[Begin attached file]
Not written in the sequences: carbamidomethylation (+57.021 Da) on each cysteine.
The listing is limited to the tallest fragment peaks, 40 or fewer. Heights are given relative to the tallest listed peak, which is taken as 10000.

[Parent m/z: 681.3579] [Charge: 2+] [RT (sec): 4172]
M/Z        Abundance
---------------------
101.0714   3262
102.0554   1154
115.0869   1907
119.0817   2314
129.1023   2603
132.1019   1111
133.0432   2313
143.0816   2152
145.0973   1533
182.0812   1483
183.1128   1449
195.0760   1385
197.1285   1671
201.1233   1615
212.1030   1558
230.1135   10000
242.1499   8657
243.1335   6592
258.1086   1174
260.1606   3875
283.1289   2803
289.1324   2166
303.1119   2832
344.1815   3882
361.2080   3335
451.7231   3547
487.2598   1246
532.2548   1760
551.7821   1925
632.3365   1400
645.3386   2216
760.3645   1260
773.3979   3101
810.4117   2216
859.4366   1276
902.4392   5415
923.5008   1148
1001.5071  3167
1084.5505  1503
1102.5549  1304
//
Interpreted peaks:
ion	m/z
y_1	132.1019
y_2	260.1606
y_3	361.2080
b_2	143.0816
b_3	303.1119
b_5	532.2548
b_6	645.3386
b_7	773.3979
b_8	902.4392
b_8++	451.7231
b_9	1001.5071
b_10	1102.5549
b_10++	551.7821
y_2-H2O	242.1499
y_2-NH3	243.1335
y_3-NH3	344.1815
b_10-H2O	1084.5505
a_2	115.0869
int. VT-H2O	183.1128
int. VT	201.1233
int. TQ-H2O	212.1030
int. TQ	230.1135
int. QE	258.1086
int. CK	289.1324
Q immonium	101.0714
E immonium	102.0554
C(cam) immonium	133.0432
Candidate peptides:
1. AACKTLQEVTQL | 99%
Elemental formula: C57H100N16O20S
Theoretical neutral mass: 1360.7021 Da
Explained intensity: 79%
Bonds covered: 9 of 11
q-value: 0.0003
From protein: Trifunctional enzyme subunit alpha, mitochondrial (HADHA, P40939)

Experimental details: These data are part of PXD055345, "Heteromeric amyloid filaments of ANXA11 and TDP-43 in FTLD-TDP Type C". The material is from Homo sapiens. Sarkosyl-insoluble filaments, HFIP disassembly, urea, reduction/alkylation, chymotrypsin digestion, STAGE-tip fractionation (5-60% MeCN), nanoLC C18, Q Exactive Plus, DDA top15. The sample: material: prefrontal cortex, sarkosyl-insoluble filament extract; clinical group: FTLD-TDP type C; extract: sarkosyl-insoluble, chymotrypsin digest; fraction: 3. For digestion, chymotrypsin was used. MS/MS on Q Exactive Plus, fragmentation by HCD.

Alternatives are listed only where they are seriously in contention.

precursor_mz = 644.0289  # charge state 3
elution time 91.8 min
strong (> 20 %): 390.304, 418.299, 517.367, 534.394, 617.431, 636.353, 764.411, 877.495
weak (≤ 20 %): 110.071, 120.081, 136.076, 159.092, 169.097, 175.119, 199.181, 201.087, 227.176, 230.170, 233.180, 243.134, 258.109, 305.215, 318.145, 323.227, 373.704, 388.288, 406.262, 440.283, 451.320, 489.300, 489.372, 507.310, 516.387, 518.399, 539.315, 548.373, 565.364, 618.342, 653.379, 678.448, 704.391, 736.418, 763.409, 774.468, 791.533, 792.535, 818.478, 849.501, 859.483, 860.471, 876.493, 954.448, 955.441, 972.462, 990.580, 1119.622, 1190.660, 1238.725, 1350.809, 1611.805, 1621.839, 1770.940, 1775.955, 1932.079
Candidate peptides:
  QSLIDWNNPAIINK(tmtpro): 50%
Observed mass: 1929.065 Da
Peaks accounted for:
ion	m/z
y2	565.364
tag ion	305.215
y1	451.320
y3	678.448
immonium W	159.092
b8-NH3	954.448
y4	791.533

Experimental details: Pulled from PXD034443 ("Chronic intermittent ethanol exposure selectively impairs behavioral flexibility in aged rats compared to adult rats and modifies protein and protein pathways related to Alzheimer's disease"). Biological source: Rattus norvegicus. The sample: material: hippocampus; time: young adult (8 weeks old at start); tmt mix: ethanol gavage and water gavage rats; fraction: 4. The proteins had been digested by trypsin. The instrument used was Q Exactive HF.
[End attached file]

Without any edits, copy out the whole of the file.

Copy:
Not written in the sequences: carbamidomethylation (+57.021 Da) on each cysteine.
The listing is limited to the tallest fragment peaks, 40 or fewer. Heights are given relative to the tallest listed peak, which is taken as 10000.

[Parent m/z: 681.3579] [Charge: 2+] [RT (sec): 4172]
M/Z        Abundance
---------------------
101.0714   3262
102.0554   1154
115.0869   1907
119.0817   2314
129.1023   2603
132.1019   1111
133.0432   2313
143.0816   2152
145.0973   1533
182.0812   1483
183.1128   1449
195.0760   1385
197.1285   1671
201.1233   1615
212.1030   1558
230.1135   10000
242.1499   8657
243.1335   6592
258.1086   1174
260.1606   3875
283.1289   2803
289.1324   2166
303.1119   2832
344.1815   3882
361.2080   3335
451.7231   3547
487.2598   1246
532.2548   1760
551.7821   1925
632.3365   1400
645.3386   2216
760.3645   1260
773.3979   3101
810.4117   2216
859.4366   1276
902.4392   5415
923.5008   1148
1001.5071  3167
1084.5505  1503
1102.5549  1304
//
Interpreted peaks:
ion	m/z
y_1	132.1019
y_2	260.1606
y_3	361.2080
b_2	143.0816
b_3	303.1119
b_5	532.2548
b_6	645.3386
b_7	773.3979
b_8	902.4392
b_8++	451.7231
b_9	1001.5071
b_10	1102.5549
b_10++	551.7821
y_2-H2O	242.1499
y_2-NH3	243.1335
y_3-NH3	344.1815
b_10-H2O	1084.5505
a_2	115.0869
int. VT-H2O	183.1128
int. VT	201.1233
int. TQ-H2O	212.1030
int. TQ	230.1135
int. QE	258.1086
int. CK	289.1324
Q immonium	101.0714
E immonium	102.0554
C(cam) immonium	133.0432
Candidate peptides:
1. AACKTLQEVTQL | 99%
Elemental formula: C57H100N16O20S
Theoretical neutral mass: 1360.7021 Da
Explained intensity: 79%
Bonds covered: 9 of 11
q-value: 0.0003
From protein: Trifunctional enzyme subunit alpha, mitochondrial (HADHA, P40939)

Experimental details: These data are part of PXD055345, "Heteromeric amyloid filaments of ANXA11 and TDP-43 in FTLD-TDP Type C". The material is from Homo sapiens. Sarkosyl-insoluble filaments, HFIP disassembly, urea, reduction/alkylation, chymotrypsin digestion, STAGE-tip fractionation (5-60% MeCN), nanoLC C18, Q Exactive Plus, DDA top15. The sample: material: prefrontal cortex, sarkosyl-insoluble filament extract; clinical group: FTLD-TDP type C; extract: sarkosyl-insoluble, chymotrypsin digest; fraction: 3. For digestion, chymotrypsin was used. MS/MS on Q Exactive Plus, fragmentation by HCD.

Alternatives are listed only where they are seriously in contention.

precursor_mz = 644.0289  # charge state 3
elution time 91.8 min
strong (> 20 %): 390.304, 418.299, 517.367, 534.394, 617.431, 636.353, 764.411, 877.495
weak (≤ 20 %): 110.071, 120.081, 136.076, 159.092, 169.097, 175.119, 199.181, 201.087, 227.176, 230.170, 233.180, 243.134, 258.109, 305.215, 318.145, 323.227, 373.704, 388.288, 406.262, 440.283, 451.320, 489.300, 489.372, 507.310, 516.387, 518.399, 539.315, 548.373, 565.364, 618.342, 653.379, 678.448, 704.391, 736.418, 763.409, 774.468, 791.533, 792.535, 818.478, 849.501, 859.483, 860.471, 876.493, 954.448, 955.441, 972.462, 990.580, 1119.622, 1190.660, 1238.725, 1350.809, 1611.805, 1621.839, 1770.940, 1775.955, 1932.079
Candidate peptides:
  QSLIDWNNPAIINK(tmtpro): 50%
Observed mass: 1929.065 Da
Peaks accounted for:
ion	m/z
y2	565.364
tag ion	305.215
y1	451.320
y3	678.448
immonium W	159.092
b8-NH3	954.448
y4	791.533

Experimental details: Pulled from PXD034443 ("Chronic intermittent ethanol exposure selectively impairs behavioral flexibility in aged rats compared to adult rats and modifies protein and protein pathways related to Alzheimer's disease"). Biological source: Rattus norvegicus. The sample: material: hippocampus; time: young adult (8 weeks old at start); tmt mix: ethanol gavage and water gavage rats; fraction: 4. The proteins had been digested by trypsin. The instrument used was Q Exactive HF.